Cooking with foods at their seasonal peak means creating the most flavorful and nutritious meals, as well as impressing family and guests with your “secret” touch. Summer and fall produce gives you a virtually endless canvas for creativity, which also allows you to keep your family healthy without squawks and complaints.
Tempt Them With Tomatoes
Plump tomatoes fresh off the vine are irresistible. For a light and simple lunch dish, slice the tomatoes and layer them with slices of fresh mozzarella. Add a sprinkle of basil, a dash of salt and pepper, and a drizzle of cottonseed oil to capture the best of summer. Cottonseed oil is light and nutty in flavor, and most closely meets the American Heart Association’s 1/3-1/3-1/3 recommendation of the amount of monounsaturated, polyunsaturated and saturated fats found in the oil.
For heartier fare, remove the seeds from a nicely firm tomato and fill it with cooked quinoa or mixed whole grains, your favorite herbs, and a handful of toasted pumpkin or sunflower seeds. Top it with crumbled feta or gorgonzola cheese and broil until everything is gooey and hot throughout.
Serve Up Some Summer Squash
Some joke that you shouldn’t leave your car windows down or your front door unlocked because you’ll end up with large bags of squash. Yes, squash can be that abundant in the hot months of late summer and early fall. The cucurbit family members lend themselves to all kinds of delectable preparation.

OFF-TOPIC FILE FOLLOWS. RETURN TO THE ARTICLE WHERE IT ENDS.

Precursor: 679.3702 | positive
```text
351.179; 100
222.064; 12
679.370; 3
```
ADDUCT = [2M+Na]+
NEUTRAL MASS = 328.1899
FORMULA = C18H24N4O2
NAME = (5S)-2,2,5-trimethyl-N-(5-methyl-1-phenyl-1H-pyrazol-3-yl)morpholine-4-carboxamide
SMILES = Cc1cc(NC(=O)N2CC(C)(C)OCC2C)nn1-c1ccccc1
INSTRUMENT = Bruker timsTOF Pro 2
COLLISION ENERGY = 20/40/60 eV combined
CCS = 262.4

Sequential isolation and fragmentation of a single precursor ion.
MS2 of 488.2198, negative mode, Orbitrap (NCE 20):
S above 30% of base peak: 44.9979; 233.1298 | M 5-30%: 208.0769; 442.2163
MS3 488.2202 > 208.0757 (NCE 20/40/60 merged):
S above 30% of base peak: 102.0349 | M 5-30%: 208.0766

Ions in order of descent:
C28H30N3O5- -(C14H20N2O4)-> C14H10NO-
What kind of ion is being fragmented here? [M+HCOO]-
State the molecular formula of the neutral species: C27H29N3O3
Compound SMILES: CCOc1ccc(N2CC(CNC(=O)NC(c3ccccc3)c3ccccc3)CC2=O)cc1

Slice your squash diagonally and drizzle the slices lightly with cottonseed oil. Sprinkle some of your favorite spice blends on the veggies and pop them into the toaster oven or on the grill until they are just turning tender.
Zucchini bread is a popular way to use excess squash, but did you know that you can slice yellow crooknecks and zucchini into rounds and make pickles from them? Use the same recipe that you would for cucumbers for a colorful variation on a standard treat.
Keeping It “Corny”
Freshly picked corn doesn’t need much embellishment. Clean the ears and place them in a deep saucepan that you’ve filled with milk. Add butter and heat everything to a simmer. When the corn is tender, pull it out of the pan through the layer of floating, melted butter, for a little taste of heaven.
Fruity Finishes to Your Backyard Feast
Stone fruits, like peaches, plums and nectarines, make luscious toppings for ice cream or sponge cakes. Just slice or cube them, sprinkle them with a tiny bit of sugar, and let them sit for a few minutes before spooning them over your dessert base. Serve them as is, or top them with a dab of whipped cream.
To concentrate the flavors for a truly incredible taste treat, cut the fruit in half, remove the pit, and lay the pieces on your indoor or outdoor grill cut side down. Cook them until they are tender and the natural sugars have caramelized. Serve them plain, with a light dusting of confectioner’s sugar, or with a dollop of whipped cream.